• Gordon

      Hello Judit, I tried training squirrels as carpenters once. Strangely enough it worked quite well, except they could never get the hang of holding the nails in their mouths—every time I gave them some they’d scamper off and hide them in a hollow tree for the winter.

      I’d like to think that one time if you go up to your attic at 4am you’ll find it hastily deserted, just some warm mugs of half-drunk tea, a pencil, and an easel with plans for an intercontinental ballistic missile that they didn’t have time to hide before you arrived…

  • Dav x

    Yes!! We once had squirrels in the attic and they sounded like a legion of bushy-tailed Michael Flatleys. Blimmin cheek of the things.

  • Gordon

    All this talk of squirrels means it’s time to give the best poem I ever wrote an airing. This one dates from 1981, when I was revising for my finals at Manchester University in Marie Louise Gardens. (I more or less stopped writing poetry after this, realising that I would never be able to match such peerless beauty again. Eat your heart out TS Eliot!)

    Upon the grass before me
    A springing squirrel bounds.
    Its furry feat are pretty neat,
    It’s making squirrel sounds.

    With flashing grace it leaps its haste
    Its billowed tail training;
    It’s flexed its knee and climbed a tree
    And hopped over the railing.

  • Dave

    Gordon you’ve forgotten one of those golden rules of manhood – there are noises in the house in the night. If there’s no woman to worry about it, roll over and go back to sleep.

  • Jane

    Wow Gordon you have been knitting! How wonderful and a nice colour too. Am I right in thinking the Wendy yarn has a different appearance to the other, sort of furry! Very nice.

    I will admit to a good amount of fascinated curiosity about a possible gansey book, but I shall as ever very patiently watch this space!

    These little rodents don’t half disturb the rest of the just and righteous. And I hate to say it, but once they find a way in, they sometimes do tend to keep visiting. We have a slight problem with rodents in our geological dip, but of the larger sort which is where the cats help out….! Take care!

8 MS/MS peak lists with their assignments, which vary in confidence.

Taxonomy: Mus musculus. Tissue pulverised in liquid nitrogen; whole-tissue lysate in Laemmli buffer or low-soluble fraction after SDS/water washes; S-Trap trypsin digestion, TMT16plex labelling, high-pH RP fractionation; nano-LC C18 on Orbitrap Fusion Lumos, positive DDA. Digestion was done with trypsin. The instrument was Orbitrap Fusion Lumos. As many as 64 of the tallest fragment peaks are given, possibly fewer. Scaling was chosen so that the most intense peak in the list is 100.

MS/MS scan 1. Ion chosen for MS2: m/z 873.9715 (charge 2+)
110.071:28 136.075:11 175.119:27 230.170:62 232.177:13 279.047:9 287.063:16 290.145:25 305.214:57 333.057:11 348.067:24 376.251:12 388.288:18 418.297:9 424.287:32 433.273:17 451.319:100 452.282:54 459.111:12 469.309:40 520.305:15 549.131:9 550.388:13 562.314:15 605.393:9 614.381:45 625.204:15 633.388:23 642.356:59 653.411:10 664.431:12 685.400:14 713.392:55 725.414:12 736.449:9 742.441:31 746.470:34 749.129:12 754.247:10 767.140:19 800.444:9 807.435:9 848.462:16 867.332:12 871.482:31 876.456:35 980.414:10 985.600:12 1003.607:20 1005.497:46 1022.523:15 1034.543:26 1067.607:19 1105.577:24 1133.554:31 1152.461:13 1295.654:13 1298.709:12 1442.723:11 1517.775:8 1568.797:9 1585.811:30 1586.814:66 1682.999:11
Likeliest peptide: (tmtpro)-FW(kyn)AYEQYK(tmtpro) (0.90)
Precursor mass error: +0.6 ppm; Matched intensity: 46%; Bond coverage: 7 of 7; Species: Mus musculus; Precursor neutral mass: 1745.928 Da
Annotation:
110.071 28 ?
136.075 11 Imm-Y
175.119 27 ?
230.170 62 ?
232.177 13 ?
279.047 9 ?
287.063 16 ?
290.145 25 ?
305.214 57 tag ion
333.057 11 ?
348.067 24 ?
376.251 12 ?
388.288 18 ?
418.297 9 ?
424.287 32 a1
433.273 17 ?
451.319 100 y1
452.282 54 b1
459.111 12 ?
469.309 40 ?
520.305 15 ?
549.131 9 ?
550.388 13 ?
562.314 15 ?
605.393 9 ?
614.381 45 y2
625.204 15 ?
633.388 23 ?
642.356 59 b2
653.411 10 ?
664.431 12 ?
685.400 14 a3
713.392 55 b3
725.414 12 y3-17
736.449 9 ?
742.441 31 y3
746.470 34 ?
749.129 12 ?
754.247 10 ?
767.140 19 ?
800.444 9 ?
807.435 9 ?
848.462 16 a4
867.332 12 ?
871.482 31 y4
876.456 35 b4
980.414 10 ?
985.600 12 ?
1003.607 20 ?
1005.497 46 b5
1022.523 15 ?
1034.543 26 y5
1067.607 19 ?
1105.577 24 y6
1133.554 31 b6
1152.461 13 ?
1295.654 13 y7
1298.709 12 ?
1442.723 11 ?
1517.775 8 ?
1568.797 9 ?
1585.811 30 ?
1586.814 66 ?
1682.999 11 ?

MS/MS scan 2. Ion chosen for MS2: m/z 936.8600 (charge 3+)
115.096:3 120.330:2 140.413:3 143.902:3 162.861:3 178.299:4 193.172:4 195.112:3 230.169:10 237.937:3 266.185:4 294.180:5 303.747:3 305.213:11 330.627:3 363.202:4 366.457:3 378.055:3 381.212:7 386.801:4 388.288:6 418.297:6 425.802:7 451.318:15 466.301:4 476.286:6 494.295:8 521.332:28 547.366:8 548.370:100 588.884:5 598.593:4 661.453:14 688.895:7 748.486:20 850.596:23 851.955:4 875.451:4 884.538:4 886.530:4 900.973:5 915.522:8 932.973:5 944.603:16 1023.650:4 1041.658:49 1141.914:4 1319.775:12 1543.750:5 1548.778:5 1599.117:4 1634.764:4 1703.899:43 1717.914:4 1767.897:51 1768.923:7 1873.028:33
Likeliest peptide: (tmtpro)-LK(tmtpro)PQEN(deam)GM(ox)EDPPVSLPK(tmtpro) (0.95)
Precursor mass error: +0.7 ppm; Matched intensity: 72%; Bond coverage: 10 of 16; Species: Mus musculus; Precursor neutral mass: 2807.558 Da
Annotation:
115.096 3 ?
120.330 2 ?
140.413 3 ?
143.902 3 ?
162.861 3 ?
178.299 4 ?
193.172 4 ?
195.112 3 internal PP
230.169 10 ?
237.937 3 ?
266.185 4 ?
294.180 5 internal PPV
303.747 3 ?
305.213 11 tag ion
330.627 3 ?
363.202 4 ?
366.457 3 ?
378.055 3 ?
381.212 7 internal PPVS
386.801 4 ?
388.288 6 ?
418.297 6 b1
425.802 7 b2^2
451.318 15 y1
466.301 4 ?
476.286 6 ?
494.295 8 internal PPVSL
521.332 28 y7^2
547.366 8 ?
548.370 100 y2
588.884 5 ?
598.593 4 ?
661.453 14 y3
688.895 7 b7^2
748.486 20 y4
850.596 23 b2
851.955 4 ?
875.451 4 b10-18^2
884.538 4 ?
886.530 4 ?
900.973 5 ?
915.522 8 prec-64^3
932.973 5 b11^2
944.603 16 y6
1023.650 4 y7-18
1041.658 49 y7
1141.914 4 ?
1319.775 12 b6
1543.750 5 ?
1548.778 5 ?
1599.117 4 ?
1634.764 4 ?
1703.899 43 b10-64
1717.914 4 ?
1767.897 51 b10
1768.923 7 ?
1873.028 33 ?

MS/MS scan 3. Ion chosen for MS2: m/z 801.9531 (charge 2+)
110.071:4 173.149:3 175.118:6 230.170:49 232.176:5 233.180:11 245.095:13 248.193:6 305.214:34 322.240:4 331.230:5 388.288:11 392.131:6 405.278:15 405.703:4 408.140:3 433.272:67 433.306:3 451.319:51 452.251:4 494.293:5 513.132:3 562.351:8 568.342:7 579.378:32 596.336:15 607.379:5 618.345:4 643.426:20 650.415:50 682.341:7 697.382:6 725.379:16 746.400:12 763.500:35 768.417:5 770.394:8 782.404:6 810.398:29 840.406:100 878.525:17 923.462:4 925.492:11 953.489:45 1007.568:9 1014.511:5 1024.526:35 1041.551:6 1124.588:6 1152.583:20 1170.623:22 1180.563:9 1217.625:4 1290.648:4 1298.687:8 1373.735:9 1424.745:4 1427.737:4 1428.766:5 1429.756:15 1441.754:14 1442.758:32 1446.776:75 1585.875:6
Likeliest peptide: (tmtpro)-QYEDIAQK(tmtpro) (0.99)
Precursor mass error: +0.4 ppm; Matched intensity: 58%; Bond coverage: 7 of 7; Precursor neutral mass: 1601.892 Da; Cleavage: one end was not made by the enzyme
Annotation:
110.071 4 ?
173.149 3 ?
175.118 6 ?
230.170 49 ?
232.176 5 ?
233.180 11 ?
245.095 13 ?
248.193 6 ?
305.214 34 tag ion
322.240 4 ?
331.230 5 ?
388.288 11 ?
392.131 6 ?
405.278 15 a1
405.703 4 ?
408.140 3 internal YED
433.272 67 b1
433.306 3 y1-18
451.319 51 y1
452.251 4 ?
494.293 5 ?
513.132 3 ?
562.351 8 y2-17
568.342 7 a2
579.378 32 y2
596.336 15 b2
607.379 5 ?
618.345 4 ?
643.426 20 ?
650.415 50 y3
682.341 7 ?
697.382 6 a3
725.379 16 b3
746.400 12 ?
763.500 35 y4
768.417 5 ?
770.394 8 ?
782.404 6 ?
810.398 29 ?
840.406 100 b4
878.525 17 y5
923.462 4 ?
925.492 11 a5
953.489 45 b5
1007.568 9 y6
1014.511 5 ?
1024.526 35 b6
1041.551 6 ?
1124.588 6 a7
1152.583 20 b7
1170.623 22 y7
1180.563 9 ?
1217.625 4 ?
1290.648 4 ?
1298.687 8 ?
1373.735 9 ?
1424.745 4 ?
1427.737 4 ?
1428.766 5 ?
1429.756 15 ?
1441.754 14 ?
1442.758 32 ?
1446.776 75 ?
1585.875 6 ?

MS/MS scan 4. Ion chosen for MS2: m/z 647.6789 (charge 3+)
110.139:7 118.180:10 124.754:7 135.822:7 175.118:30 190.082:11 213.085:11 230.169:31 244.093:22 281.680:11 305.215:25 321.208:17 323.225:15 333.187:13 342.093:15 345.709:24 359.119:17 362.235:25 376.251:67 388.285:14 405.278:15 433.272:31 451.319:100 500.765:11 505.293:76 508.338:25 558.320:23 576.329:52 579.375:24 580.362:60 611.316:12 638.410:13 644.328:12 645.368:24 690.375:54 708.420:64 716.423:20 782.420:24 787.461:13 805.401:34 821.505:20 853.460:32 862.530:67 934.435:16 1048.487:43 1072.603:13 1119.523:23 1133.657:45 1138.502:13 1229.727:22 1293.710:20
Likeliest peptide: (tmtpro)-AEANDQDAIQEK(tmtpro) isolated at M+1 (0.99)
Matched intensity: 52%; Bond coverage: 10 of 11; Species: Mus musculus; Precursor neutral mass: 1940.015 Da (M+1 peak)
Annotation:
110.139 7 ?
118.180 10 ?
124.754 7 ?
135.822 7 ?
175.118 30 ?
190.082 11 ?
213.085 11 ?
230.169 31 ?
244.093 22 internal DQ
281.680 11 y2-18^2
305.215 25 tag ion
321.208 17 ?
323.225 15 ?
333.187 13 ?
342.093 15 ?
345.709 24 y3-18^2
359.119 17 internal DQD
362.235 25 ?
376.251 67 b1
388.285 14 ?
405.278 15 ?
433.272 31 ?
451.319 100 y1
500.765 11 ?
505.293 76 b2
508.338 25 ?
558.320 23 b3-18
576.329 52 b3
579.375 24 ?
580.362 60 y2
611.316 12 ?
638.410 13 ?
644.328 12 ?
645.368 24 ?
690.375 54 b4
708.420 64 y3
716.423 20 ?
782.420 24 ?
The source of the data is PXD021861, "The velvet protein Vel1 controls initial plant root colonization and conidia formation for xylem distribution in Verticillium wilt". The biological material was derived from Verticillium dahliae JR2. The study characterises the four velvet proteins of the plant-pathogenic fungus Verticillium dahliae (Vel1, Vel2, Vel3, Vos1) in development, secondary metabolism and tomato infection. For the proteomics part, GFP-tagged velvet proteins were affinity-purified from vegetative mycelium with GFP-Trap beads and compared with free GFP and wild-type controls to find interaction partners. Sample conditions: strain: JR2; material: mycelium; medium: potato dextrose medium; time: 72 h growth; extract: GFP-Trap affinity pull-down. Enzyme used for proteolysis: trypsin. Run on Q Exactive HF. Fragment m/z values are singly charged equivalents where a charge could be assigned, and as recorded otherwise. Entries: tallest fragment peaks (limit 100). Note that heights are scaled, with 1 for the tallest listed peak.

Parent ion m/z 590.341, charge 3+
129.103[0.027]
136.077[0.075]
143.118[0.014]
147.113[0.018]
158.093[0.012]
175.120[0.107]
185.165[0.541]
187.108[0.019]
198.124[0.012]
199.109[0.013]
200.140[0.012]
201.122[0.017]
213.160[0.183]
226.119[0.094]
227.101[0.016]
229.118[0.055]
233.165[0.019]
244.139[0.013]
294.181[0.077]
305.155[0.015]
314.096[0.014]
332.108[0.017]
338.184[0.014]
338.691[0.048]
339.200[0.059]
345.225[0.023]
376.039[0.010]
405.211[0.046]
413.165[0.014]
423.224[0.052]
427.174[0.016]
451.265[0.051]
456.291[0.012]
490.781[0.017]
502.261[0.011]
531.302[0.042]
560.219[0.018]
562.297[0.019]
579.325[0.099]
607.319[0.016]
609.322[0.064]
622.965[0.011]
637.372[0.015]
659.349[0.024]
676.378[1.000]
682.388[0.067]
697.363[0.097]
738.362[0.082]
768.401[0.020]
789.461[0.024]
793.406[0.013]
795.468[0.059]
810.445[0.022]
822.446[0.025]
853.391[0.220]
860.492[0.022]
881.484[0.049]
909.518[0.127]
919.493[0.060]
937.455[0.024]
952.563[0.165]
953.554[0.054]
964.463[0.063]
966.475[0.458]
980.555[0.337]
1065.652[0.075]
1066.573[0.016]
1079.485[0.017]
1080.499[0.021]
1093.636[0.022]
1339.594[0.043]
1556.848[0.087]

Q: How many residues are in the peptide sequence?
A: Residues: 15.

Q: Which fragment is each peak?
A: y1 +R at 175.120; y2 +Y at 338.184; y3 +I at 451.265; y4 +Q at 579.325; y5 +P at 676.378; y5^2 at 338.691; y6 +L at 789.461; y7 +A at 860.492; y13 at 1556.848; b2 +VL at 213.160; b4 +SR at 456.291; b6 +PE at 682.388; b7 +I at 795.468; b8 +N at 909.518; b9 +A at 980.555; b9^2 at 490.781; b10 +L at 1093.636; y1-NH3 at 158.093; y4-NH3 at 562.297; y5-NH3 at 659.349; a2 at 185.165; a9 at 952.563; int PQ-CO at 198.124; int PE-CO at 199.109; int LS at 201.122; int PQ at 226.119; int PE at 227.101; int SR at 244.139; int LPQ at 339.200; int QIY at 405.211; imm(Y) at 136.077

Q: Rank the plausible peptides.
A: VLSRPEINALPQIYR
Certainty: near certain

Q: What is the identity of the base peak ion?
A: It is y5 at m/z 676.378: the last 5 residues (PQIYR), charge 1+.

• Jane

    PS With a bit of luck, the cats next door will mount extra patrols and discourage the little beasts!

    • Gordon

      Hi Jane,

      Yes, you’re right, this yarn has nothing in common at all with the cream Wendy yarn I used last time—that was like knitting with bleached rats’ tails, this is soft and frizzy, as you say, and drapes loosely (the cream was more like chain mail). The stitch gauge is back to normal too—bit of a bugger, that, as I’d reduced the number of stitches to compensate for (what I thought was going to be) a chunkier yarn!

      The lazy cats next door prefer helpless little baby birds, I think, to lithe rodents that actually take a bit of catching! But I live in hope. (By the way, bizarrely, returning from an Occupational Health assessment in Inverness today I saw a cat sitting on the roof of a two-storey house in Brora, silhouetted next to the chimney pot! Very strange.)

  • Lois

    From ghoulies and ghosties
    And long-leggedy beasties
    And things that go “bump” in the night
    Good Lord, deliver us.

    • Gordon

      Hi Lois, and Amen to that!

      Or, in my pinko-liberal leftie Guardian-reading version:

      From Brexit and Farage
      And those anti-gay marriage,
      And those who love Trump, the alt-right,
      Good Lord, deliver us…!

  • Peggy Martin

    ROFL, oh Gordon that bit of a prayer is just the thing I needed to read this morning. I shudder every time I remember that Trump is the president now. I think my mother’s expression “going to Hell in a hand basket” is very apt for the US and the UK. I love your blog posts and watching your ganseys grow. It’s my dream to make one for myself some day. Right now socks, baby items and hats have my attention. Looking forward to seeing the pattern you pick.

    • Gordon

      Hi Peggy,

      It does feel like the End of Days sometimes, I admit! But time, as they say, cures all ills. As a student of history I’ve come to realise that history is made up of the lives of all of us little people, living our lives and being kind to each other, and to hell with the rest. We are all stitches, individually making up a tiny bit of the gansey of life. (I wanted to be a purl but my grades were’t good enough and I ended up twisted in a cable—nobody said life was fair!)

      I’ve seen presidents of every stripe come and go and the wheel keeps on turning—as the famous saying goes, “the dogs bark but the caravan moves on”.

      And ganseys, socks, hats, baby items—it’s all good!

      Cheers, Gordon